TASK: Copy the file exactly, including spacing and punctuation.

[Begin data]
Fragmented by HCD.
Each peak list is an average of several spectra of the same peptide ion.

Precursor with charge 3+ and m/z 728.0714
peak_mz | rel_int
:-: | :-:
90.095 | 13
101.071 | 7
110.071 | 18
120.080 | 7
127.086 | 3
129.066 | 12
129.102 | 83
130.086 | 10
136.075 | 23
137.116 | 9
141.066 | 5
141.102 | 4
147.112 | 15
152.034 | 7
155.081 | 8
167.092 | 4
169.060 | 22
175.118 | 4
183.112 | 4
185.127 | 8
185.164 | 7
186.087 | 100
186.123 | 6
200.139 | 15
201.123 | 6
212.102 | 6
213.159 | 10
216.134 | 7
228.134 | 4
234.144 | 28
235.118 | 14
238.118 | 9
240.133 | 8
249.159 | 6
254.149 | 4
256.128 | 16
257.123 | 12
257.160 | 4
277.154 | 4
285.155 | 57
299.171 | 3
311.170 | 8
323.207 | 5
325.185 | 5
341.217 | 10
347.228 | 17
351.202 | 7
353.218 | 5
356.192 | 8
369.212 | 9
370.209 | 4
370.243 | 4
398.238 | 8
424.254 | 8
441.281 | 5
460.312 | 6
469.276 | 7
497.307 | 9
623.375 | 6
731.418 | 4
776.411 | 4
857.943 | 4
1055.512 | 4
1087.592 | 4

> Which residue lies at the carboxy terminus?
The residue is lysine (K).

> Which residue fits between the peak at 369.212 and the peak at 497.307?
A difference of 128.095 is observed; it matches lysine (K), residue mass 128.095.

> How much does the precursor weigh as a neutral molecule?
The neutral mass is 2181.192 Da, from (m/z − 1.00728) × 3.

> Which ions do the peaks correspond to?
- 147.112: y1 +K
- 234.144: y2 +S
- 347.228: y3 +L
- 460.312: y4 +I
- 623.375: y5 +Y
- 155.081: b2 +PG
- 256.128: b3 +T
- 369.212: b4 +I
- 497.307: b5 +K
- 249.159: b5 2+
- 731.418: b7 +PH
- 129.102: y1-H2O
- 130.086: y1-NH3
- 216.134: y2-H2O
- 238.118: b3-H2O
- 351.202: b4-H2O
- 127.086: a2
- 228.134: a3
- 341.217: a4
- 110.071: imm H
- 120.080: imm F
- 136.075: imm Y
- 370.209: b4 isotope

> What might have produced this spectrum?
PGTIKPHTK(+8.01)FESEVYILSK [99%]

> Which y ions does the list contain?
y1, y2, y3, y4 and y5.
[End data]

Fragmented by HCD.
Each peak list is an average of several spectra of the same peptide ion.

Precursor with charge 3+ and m/z 728.0714
peak_mz | rel_int
:-: | :-:
90.095 | 13
101.071 | 7
110.071 | 18
120.080 | 7
127.086 | 3
129.066 | 12
129.102 | 83
130.086 | 10
136.075 | 23
137.116 | 9
141.066 | 5
141.102 | 4
147.112 | 15
152.034 | 7
155.081 | 8
167.092 | 4
169.060 | 22
175.118 | 4
183.112 | 4
185.127 | 8
185.164 | 7
186.087 | 100
186.123 | 6
200.139 | 15
201.123 | 6
212.102 | 6
213.159 | 10
216.134 | 7
228.134 | 4
234.144 | 28
235.118 | 14
238.118 | 9
240.133 | 8
249.159 | 6
254.149 | 4
256.128 | 16
257.123 | 12
257.160 | 4
277.154 | 4
285.155 | 57
299.171 | 3
311.170 | 8
323.207 | 5
325.185 | 5
341.217 | 10
347.228 | 17
351.202 | 7
353.218 | 5
356.192 | 8
369.212 | 9
370.209 | 4
370.243 | 4
398.238 | 8
424.254 | 8
441.281 | 5
460.312 | 6
469.276 | 7
497.307 | 9
623.375 | 6
731.418 | 4
776.411 | 4
857.943 | 4
1055.512 | 4
1087.592 | 4

> Which residue lies at the carboxy terminus?
The residue is lysine (K).

> Which residue fits between the peak at 369.212 and the peak at 497.307?
A difference of 128.095 is observed; it matches lysine (K), residue mass 128.095.

> How much does the precursor weigh as a neutral molecule?
The neutral mass is 2181.192 Da, from (m/z − 1.00728) × 3.

> Which ions do the peaks correspond to?
- 147.112: y1 +K
- 234.144: y2 +S
- 347.228: y3 +L
- 460.312: y4 +I
- 623.375: y5 +Y
- 155.081: b2 +PG
- 256.128: b3 +T
- 369.212: b4 +I
- 497.307: b5 +K
- 249.159: b5 2+
- 731.418: b7 +PH
- 129.102: y1-H2O
- 130.086: y1-NH3
- 216.134: y2-H2O
- 238.118: b3-H2O
- 351.202: b4-H2O
- 127.086: a2
- 228.134: a3
- 341.217: a4
- 110.071: imm H
- 120.080: imm F
- 136.075: imm Y
- 370.209: b4 isotope

> What might have produced this spectrum?
PGTIKPHTK(+8.01)FESEVYILSK [99%]

> Which y ions does the list contain?
y1, y2, y3, y4 and y5.